CAIRO (Reuters) - U.S. Secretary of State John Kerry landed in Cairo on Wednesday for talks with Egypt’s President Abdel Fattah al-Sisi on Libya and to explore a proposal by the Egyptian leader to try to end the Israeli-Palestinian conflict.
Kerry’s brief Cairo stop follows a series of international meetings in Vienna on ways to end conflicts in Libya and Syria.
A U.S. official said Kerry wanted to explore in more detail a proposal on Tuesday by Sisi to mediate a reconciliation between rival Palestinian factions to pave the way toward a lasting peace accord with the Israelis.
Egypt was the first of a handful of Arab countries to recognize Israel with a U.S.-sponsored peace accord in 1979, but Egyptian attitudes toward their neighbors remain chilly.
Sisi’s proposal, made during an impromptu speech at an economic conference, comes as France is pushing to organize an international conference to launch peace talks between Palestinians and Israelis.
Prime Minister Benjamin Netanyahu told France’s foreign minister on Sunday that Israel remained opposed to the French initiative, born of French frustration over the absence of movement toward a two-state solution since U.S.-brokered talks collapsed in 2014.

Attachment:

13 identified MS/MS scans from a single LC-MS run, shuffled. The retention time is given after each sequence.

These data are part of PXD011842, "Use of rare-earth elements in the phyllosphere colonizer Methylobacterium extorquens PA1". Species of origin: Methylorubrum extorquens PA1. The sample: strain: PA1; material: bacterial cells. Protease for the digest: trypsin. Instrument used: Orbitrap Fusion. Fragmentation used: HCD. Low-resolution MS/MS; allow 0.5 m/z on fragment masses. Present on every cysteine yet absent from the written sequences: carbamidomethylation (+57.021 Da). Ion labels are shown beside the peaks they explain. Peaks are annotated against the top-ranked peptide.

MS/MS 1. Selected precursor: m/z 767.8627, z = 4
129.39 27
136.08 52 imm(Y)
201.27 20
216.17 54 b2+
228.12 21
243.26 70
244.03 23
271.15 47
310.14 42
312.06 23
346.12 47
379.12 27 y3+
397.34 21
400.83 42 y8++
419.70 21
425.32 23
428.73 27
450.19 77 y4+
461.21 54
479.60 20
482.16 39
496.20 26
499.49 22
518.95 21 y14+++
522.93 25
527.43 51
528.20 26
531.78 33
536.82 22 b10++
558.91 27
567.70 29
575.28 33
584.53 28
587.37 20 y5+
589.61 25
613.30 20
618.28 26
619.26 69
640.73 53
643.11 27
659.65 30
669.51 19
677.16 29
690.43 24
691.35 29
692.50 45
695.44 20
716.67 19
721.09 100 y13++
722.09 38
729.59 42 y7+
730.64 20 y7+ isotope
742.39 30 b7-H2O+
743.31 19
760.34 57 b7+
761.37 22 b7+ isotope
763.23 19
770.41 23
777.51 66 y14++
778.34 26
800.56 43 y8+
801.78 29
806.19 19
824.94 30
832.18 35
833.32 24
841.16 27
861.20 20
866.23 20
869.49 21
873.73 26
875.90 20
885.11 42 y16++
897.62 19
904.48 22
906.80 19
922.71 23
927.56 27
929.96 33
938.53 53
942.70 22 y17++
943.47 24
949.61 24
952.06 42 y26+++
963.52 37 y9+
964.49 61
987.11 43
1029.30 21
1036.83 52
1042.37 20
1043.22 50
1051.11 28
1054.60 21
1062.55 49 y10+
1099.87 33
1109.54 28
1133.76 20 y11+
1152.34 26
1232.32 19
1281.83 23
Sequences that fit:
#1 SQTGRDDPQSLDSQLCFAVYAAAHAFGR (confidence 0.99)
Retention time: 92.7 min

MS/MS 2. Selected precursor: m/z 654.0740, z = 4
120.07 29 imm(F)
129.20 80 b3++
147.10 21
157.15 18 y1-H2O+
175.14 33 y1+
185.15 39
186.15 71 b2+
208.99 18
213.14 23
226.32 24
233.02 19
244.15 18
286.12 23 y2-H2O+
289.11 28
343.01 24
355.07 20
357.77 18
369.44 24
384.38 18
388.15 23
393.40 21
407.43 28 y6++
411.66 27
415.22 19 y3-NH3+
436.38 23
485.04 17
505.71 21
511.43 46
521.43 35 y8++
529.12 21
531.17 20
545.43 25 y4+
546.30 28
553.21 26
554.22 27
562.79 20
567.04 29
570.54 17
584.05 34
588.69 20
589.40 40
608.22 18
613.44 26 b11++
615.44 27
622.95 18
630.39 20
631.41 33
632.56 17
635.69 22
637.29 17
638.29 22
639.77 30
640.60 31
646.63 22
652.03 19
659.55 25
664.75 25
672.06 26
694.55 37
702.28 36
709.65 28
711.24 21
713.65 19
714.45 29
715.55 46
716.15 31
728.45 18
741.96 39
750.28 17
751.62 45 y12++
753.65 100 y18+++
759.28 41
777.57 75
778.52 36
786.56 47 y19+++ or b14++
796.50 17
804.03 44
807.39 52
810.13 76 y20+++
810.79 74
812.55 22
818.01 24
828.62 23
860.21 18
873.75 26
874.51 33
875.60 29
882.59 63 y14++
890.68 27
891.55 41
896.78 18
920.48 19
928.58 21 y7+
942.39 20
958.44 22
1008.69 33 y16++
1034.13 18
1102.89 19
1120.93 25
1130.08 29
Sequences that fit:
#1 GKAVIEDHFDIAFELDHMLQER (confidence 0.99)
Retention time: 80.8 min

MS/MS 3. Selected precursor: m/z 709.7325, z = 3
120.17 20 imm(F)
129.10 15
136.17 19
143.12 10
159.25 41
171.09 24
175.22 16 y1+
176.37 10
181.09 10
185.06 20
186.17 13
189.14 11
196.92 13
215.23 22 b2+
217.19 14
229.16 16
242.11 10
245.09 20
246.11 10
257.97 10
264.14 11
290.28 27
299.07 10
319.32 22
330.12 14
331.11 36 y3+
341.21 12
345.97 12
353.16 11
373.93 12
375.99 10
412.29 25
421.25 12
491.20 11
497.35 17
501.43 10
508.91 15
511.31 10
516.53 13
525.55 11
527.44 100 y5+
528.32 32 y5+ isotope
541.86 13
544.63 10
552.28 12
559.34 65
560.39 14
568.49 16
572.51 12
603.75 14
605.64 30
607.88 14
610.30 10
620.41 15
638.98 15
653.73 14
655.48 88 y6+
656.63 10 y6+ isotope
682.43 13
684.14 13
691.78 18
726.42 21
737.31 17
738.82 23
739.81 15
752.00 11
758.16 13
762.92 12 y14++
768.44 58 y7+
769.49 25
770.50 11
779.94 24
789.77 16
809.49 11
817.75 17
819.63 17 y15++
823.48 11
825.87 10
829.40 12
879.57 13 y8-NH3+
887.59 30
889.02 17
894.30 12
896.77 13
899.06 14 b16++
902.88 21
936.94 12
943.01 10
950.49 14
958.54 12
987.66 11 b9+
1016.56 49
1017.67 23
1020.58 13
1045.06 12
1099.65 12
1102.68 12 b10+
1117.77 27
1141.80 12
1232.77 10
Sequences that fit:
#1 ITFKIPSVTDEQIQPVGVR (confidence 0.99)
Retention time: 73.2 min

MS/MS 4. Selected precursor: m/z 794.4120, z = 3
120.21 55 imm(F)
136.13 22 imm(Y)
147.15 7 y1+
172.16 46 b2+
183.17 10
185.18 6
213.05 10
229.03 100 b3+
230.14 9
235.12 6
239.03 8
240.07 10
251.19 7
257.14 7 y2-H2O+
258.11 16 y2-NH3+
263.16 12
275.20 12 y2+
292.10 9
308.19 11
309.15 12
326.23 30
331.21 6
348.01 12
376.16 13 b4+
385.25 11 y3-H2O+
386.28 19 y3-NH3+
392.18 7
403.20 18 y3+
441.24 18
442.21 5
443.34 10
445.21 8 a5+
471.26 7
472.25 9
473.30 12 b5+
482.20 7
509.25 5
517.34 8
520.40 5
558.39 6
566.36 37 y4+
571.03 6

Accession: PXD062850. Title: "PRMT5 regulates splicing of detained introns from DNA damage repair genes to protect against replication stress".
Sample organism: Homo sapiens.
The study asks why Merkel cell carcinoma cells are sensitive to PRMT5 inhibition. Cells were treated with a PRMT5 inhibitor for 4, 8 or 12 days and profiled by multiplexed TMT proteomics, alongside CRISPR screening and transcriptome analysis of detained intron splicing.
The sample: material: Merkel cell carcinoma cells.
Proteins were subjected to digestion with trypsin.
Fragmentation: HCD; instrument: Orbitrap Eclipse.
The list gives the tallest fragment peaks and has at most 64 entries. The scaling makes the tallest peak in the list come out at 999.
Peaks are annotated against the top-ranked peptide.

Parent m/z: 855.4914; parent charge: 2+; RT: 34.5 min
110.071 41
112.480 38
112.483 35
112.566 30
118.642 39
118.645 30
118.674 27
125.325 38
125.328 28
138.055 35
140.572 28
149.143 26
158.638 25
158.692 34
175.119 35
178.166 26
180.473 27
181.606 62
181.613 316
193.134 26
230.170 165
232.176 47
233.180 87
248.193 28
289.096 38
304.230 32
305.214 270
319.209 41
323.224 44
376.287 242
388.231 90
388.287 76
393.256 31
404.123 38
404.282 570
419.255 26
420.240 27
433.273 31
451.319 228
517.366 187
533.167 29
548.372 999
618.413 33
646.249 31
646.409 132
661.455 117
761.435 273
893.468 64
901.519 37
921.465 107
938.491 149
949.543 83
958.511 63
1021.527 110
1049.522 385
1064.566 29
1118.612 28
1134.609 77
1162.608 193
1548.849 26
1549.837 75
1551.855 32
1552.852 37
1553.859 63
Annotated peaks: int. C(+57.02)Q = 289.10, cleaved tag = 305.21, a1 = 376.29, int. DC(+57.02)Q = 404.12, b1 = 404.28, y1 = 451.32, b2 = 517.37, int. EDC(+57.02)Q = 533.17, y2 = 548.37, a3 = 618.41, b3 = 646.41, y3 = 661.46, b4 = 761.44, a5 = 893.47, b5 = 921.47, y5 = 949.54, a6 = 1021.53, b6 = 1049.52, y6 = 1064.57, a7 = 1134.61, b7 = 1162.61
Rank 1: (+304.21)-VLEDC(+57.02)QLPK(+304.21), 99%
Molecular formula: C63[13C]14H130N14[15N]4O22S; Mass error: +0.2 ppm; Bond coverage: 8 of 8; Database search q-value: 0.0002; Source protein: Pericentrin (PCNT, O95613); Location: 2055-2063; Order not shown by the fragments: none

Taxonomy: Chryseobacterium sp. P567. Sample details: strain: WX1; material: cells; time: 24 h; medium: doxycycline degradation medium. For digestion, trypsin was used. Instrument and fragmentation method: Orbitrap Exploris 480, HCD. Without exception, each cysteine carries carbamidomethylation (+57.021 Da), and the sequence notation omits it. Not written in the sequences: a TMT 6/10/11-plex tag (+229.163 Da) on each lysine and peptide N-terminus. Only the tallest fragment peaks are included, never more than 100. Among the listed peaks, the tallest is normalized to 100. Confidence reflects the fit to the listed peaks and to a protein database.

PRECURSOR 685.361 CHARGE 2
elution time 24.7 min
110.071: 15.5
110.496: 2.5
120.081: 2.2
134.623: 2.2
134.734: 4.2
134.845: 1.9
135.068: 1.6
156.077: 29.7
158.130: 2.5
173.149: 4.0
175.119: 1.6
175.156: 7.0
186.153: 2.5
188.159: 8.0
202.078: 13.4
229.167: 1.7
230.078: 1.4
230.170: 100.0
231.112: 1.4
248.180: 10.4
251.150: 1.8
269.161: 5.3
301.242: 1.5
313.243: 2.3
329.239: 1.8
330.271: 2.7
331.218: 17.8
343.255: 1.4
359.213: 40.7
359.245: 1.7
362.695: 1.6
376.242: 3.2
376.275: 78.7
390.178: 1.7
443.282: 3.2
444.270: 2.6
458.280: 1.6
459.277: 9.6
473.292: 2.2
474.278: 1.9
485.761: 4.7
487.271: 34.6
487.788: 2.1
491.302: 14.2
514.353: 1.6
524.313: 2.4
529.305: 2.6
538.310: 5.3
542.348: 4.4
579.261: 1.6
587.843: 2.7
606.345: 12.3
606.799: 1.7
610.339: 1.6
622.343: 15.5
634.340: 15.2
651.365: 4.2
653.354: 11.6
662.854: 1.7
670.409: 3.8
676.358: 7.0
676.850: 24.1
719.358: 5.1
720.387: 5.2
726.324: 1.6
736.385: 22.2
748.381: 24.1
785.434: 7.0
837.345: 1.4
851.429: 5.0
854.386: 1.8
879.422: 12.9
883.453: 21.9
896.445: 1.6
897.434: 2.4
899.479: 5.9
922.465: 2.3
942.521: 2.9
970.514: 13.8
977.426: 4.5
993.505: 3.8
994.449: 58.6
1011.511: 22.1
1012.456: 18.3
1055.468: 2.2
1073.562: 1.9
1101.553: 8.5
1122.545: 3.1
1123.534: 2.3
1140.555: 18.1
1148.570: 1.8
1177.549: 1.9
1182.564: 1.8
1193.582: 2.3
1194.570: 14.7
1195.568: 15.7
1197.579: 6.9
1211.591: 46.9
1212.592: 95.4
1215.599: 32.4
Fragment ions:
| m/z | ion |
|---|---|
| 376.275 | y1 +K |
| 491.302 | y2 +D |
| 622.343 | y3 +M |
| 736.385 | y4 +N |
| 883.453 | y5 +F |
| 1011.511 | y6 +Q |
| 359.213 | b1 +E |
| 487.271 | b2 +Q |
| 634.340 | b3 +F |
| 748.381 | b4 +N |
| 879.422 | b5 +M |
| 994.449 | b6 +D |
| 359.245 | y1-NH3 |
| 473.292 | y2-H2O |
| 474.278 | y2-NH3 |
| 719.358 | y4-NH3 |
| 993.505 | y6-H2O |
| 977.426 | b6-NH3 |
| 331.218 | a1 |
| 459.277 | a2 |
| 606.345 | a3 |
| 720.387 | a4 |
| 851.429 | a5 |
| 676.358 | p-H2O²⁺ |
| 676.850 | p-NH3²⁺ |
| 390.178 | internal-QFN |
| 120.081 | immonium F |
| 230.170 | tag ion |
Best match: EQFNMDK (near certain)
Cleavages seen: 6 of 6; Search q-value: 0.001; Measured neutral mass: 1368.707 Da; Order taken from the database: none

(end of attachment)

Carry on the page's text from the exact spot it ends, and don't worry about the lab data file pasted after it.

Kerry also spoke by phone to Netanyahu on Tuesday, the U.S. official said without elaborating.
Kerry will elaborate on details of a meeting in Vienna on Monday in which world powers said they were ready to consider demands from Libya’s new unity government for exemptions from a U.N. arms embargo to help take control of the lawless country.
The West is counting on the UN-backed unity government to tackle Islamic State in Libya and stop new flows of migrants heading across the Mediterranean, though the newly instated leaders are still not in control of the capital city, Tripoli.
Reporting by Lesley Wroughton; Editing by Toby Chopra